The DOL, HHS, and IRS have jointly issued a report with usage data on the surprise billing independent dispute resolution (IDR) process created when the Consolidated Appropriations Act of 2021 (CAA, 2021) expanded protections for patients to protect people from surprise bills for certain out-of-network emergency and non-emergency services. The CAA, 2021 and the regulations addressing the procedural aspects of plan payments to non-participating providers, including the role of IDR certified entities, require agencies to publish quarterly reports highlighting IDR activity (see our Point of View control Article). Data for reporting comes from certified IDR entities and federal HHS IDR portalwhich opened on April 15, 2022 (see our Checkpoint Article).
The agencies released a report representing two-quarters of the data from April 15 to September 30, 2022. Notably, 90,078 disputes were initiated by disputing parties through the IDR portal, but only 23,107 were closed during the period, a often due to processing delays when parties contested their disputes’ eligibility for the federal IDR process. Of the closed disputes, more than two-thirds of those involving non-emergency and emergency services were ineligible for the federal IDR process, and nearly half of the closed air ambulance disputes were ineligible. Explaining that eligibility depends on several factors, including determining state vs. federal jurisdiction, correct batch and package processing, adherence to applicable time periods, and completion of open negotiations, the report notes that 22 states have state laws that protect consumers from surprise billing and provide a method to determine the payment amount in certain circumstances. A table listing disputes filed by state reveals that 60% of all disputes were filed in Texas, Florida, Georgia, Tennessee, and North Carolina, despite the fact that Texas, Florida, and Georgia have a state process that would apply to payment disputes for certain items and services. Another table tracking disputes over services provided under Current Procedural Terminology (CPT) codes indicates that the most common CPT codes involved in disputes were emergency department service codes (66% of disputes). , radiology codes (9% of disputes) and anesthesia codes (7% of disputes).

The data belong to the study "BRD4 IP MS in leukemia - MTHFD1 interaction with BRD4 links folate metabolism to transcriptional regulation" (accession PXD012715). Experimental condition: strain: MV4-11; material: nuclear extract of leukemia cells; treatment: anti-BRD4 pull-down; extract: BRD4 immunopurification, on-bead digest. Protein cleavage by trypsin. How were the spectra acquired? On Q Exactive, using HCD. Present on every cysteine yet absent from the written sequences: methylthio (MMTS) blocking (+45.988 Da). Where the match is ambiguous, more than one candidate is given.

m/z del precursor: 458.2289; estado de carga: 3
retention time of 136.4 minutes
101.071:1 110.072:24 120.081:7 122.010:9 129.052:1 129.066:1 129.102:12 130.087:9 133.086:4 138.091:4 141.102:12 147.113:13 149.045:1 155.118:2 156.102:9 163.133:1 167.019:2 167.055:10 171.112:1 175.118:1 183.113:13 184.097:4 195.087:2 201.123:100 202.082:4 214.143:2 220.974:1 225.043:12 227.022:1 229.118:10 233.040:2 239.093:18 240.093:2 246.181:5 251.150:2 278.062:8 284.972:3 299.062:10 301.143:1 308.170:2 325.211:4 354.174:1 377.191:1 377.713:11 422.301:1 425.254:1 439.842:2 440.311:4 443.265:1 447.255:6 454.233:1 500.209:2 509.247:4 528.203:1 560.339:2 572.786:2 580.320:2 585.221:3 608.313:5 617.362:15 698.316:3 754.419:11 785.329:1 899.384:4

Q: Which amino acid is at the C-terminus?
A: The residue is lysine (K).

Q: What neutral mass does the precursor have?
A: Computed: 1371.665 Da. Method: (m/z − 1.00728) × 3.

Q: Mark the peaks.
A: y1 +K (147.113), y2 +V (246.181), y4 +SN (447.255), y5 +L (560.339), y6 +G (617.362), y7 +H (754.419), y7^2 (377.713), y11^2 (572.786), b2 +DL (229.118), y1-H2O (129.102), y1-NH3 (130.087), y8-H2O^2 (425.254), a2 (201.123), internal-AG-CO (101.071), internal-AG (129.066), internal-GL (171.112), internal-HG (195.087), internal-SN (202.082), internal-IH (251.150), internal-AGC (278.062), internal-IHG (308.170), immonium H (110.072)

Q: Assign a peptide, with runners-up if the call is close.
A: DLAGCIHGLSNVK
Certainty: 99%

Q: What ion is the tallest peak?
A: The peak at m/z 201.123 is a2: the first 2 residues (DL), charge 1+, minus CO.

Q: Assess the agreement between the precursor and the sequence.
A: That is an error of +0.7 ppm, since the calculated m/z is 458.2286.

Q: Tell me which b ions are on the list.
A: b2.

EBIA Comment: The agencies claim that this initial partial reporting was delayed because parties filed significantly more disputes than the agencies initially estimated, and the IDR portal’s reporting functionality required substantial manual processing. The IDR administrative fee was increased for 2023 to reflect the increasing volume of disputes and the additional expenses associated with the enhanced role of agencies in conducting pre-eligibility reviews to address a growing backlog of disputes (see our Checkpoint Article). For more information, see EBIA’s health care reform manual at Sections XII.B.3 (“Surprise Medical Billing: Emergency and Non-Emergency Services”) and XII.B.4 (“Billing of Surprise Air Ambulance”) and the EBIA Group Health Plan Mandates Manual in Section XIII.B (“Patient Protection”). Also see EBIA’s Self-Insured Health Plans manual in Section XIII.C (“Federally Required Benefits”).
Contributing editors: EBIA staff.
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